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Brazilian Constitution

Like the United States, Brazil’s system of law is based on a Constitution. It’s called the Constitution of the Federative Republic of Brazil, and it is the basis for all legal authority in the country. Not only is it the source of the legal framework, but it also outlines how the federal government should interact with states and citizens.

The Constituent Assembly created the current Constitution in 1988, and it has gone through 67 amendments since. It took two years to write the Constitution from scratch.

  • The Brazilian Constitution in English

History of the Constitution

The Brazilian Constitution was created in a time when the military dictatorship was limiting freedom, and it was meant to ensure individual rights. In doing so, it became the first of its kind that demanded harsh punishment for any breaches of Brazilian civil liberties. Some items protected by the current Brazilian Constitution include:

  • Habeas Data – This is the right for citizens to learn what information the government holds about them. It is included in this law the ability for citizens to change what information is held about them when it is incorrect. To do so, they don’t need to go through court or a confidential administrative process.
  • The Cessation of the Propagation of Prejudice – Legal solutions are offered for prejudice that spreads from hate speech and racism. It also includes people who are denied rights for being disabled. Until the drafting of the Constitution in 1988, such remedies were not an option, and prejudice was ignored, leaving entire groups of people unemployed and hated.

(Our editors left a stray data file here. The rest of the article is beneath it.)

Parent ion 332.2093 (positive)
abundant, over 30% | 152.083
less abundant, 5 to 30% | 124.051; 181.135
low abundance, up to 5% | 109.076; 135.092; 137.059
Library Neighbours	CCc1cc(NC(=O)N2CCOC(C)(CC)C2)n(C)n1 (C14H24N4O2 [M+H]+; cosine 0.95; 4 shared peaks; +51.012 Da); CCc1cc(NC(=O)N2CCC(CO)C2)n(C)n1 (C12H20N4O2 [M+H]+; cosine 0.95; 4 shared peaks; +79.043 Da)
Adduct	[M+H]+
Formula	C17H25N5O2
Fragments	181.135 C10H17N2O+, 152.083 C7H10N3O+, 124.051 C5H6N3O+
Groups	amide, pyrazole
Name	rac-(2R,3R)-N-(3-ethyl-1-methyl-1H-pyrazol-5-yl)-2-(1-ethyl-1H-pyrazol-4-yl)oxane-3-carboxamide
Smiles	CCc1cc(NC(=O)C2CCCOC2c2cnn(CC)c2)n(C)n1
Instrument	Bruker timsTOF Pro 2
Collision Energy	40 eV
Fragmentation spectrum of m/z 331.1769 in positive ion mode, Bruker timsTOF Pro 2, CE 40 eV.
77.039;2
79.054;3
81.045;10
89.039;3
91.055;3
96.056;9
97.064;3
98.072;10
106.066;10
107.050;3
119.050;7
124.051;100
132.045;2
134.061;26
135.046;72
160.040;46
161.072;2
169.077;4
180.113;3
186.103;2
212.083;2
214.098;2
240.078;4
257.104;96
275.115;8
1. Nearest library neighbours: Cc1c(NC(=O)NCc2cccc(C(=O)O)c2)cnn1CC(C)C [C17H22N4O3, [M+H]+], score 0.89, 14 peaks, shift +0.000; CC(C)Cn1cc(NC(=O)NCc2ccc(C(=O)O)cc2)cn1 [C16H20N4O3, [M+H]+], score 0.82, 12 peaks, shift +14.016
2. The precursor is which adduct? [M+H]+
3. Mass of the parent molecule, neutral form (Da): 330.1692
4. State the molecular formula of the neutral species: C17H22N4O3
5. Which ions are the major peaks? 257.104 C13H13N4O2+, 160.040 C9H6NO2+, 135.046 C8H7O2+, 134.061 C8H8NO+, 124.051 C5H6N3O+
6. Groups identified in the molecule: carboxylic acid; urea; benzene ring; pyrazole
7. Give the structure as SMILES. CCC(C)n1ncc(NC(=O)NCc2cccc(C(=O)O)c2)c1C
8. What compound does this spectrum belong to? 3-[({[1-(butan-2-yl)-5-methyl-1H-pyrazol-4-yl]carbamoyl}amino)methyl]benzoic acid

• The Identification of Unbailable Crimes – Unbailable crimes, according to the current constitution, include torture, actions against the democratic state, or any other action that could overthrow the Brazilian government. There is no excuse for these crimes and guilty parties will be given prison time without bail.
  • Direct Popular Participation –In addition to voting, the Brazilian Constitution now allows plebiscite, the ability for citizens to propose laws, and referendum. This part of the Constitution gives more power to the citizens of Brazil, which was another reason that it was redrafted in the first place.

Scope and Importance

The Brazilian Constitution is not that unlike the Constitution of the United States of America. Its purpose is to protect the citizens by giving them a fair chance in the court of law while governing the country to be safe and pleasant.

While the Constitutions are similar in purpose, the government uses them quite differently. Since the United States is a country that practices Common Law, it uses the Constitution as a guideline for legal rulings.

Brazil is a country that practices Civil Law, which means the Constitution is the only thing considered when making legal decisions. Therefore, every single law stated in the Constitution must be current and accurate to ensure that any court decisions will be appropriate.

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